September 16, 2009 — The University of Virginia, having long boasted of its steadfast serpentine walls, will celebrate the demise of another iconic barrier, the Berlin Wall, Sept. 25 through Oct. 2.
U.Va. is one of 25 schools slated to participate in "Freedom Without Walls," a weeklong event to commemorate the 20th anniversary of the fall of the Berlin Wall. Last spring, the German Embassy in Washington selected the University from a nationwide pool of applicants as one of the first universities to receive funding for the event.
U.Va. students drafted ideas for the project week, which graduate students Brett Martz and Gerrit Roessler compiled into a streamlined application in September 2008. The University was one of the first selected by the embassy to participate, and since then the students have been making their ideas happen.
According to planners on Grounds, the event reemphasizes Thomas Jefferson's "We the people," embodied in the East German freedom movement's own slogan, "Wir sind das Volk."
U.Va. will host a variety of events throughout the week, including a 5K charity run on Sept. 26 to benefit Doctors Without Borders; a declamation contest on Sept. 30 that will feature students giving historic speeches and debating issues of political freedom; a graffiti wall art contest Sept. 25 through Sept. 28; and a by-invitation gala dinner on Oct. 2 that will cap off the week with photo displays and speeches.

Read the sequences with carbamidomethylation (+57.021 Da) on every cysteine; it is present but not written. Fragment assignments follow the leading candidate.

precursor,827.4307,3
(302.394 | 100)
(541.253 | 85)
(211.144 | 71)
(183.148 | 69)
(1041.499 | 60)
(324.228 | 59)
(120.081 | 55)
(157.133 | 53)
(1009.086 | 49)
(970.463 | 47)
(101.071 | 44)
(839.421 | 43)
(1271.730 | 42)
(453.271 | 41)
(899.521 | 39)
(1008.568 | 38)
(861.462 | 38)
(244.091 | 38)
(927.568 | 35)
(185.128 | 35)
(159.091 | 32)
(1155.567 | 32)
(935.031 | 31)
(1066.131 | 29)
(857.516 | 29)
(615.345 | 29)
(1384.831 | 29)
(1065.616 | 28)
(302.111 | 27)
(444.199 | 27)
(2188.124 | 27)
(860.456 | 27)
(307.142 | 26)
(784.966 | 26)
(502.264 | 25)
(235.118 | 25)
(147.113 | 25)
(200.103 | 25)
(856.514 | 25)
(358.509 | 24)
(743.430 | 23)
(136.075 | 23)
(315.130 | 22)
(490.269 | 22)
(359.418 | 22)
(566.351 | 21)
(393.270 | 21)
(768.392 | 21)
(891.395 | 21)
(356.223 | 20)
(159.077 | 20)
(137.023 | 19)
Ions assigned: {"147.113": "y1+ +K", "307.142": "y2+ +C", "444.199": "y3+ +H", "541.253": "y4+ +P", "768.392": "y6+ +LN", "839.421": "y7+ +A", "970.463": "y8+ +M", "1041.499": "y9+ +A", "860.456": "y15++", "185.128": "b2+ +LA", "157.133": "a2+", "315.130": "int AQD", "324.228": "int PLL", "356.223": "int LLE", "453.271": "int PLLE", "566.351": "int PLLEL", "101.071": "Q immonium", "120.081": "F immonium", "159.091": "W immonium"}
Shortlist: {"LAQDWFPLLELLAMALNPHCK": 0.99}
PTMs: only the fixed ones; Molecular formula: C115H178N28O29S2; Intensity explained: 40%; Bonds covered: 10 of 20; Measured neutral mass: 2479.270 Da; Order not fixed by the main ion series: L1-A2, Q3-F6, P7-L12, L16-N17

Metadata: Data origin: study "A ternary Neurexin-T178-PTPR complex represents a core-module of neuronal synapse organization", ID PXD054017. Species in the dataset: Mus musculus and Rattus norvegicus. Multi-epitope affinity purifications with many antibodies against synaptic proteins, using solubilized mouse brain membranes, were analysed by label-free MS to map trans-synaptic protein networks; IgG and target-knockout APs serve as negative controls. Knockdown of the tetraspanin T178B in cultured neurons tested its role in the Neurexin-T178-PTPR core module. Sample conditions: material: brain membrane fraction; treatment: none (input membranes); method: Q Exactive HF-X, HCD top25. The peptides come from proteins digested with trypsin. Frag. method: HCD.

The graffiti contest – a visual embodiment of the freedom of speech and expression that the fall of the Berlin Wall symbolized – will allow U.Va. students to "graffiti" their original designs onto several slabs of wall replica that will sit prominently in the McIntire Amphitheater. Local artists will judge and award prizes to these paintings; entrants are eligible to win a trip to Berlin from the German Embassy, a prize awarded to the best wall design among all 25 participating universities.
The week will also feature a series of lectures and roundtable discussions on topics of architecture, economics, literature and culture, drawing upon faculty from the University's various schools and departments. Film screenings, including a short documentary made by U.Va. students who spent the 2009 January Term in Berlin; student art exhibits; and a photography exhibit of Germany's UNESCO World Heritage sites sponsored by the German Information Center will also run during the week.
"The fall of the Berlin Wall in November 1989 was a momentous event, the most significant in Germany since the end of the Second World War," said Jeffrey Grossman, chairman of U.Va.'s Department of Germanic Languages and Literatures. "Its impact at the time was profound and profoundly transformative.
"But the fall of the wall exerted an impact well beyond Germany's borders, transforming much of Europe and indeed of the world. It brought an end to a 'Cold War' that had assured 'mutual destruction' in the case of actual war, and that took a toll in the form of numerous 'proxy wars' fought in the developing world. When East German authorities allowed the opening of the Berlin Wall, people responded with amazement, and beyond that, with euphoria,"
For information on the week's events, visit www.uvawithoutwalls.com.